Tuesday, November 24, 2009

New Label Complete!!

I know it has been some time, but the machine and nut butter business has been developing slowly due to my fierce schedule. Just this week I ordered the labels for the first jars of hazelnut butter. I will post pictures of the machine in action very soon!! Happy Thanksgiving

Wednesday, July 1, 2009

She Rolls!!

Just finished the rack tongue for the trailer. These are some great pics from the first day she ever rolled.


Tuesday, June 23, 2009

Mounting the bicycle freewheel on the grinder

In order to attach the chain and cranks to the drive shaft of the grinder I had to machine a piece of metal that fit on to the drive shaft and threaded to a bicycle freewheel gear set. Using the Evergreen Machine Shop and the help of a fellow student and machining genius, Jimmy, I machined a piece of steel rod to fit on to the drive shaft and lock on with a key. This process involved using various tools, some of which I would like to highlight below.

Here is my ode to the dial calipers. This instrument is for measuring and it is more precise than I ever thought I would need. However, when machining parts, precision is like popeye's canned spinach.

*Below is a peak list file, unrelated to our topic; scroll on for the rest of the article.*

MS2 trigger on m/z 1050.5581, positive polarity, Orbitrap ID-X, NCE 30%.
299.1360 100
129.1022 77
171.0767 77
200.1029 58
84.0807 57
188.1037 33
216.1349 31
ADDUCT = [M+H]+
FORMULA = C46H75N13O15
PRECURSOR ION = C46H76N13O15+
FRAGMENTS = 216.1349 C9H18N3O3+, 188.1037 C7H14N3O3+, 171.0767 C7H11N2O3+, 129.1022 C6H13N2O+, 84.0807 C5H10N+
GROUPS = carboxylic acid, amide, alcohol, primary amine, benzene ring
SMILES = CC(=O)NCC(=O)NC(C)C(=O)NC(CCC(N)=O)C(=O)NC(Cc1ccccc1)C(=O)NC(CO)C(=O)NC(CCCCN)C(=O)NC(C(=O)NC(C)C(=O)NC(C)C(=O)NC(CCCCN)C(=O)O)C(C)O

This is a lathe. This machine really opened my eyes to the possibilities of machining. It also made me realize how extremely dangerous it is. Luckily, Jimmy was there to make sure I didn't mangle myself.
Here is a picture of the lathe taking a cut while I was machining the threads.

Here is what the grinder looks like with the gears mounted on the drive shaft.

Thursday, June 4, 2009

The Frame

Here are some pictures of the frame. It is about 90% complete!

The Grinder finally arrived!!

TA DAAAA Here she is, the Omega VI grinder from Compatible Technology International. Now that the grinder is here I can estimate the width of the machine and make all the final welds!!!


We are in the final week of the Spring quarter here at Evergreen and I'm scrambling to finish the frame of the machine The following pictures show the Metal Shop, Welding, and some tools I have been using to build it.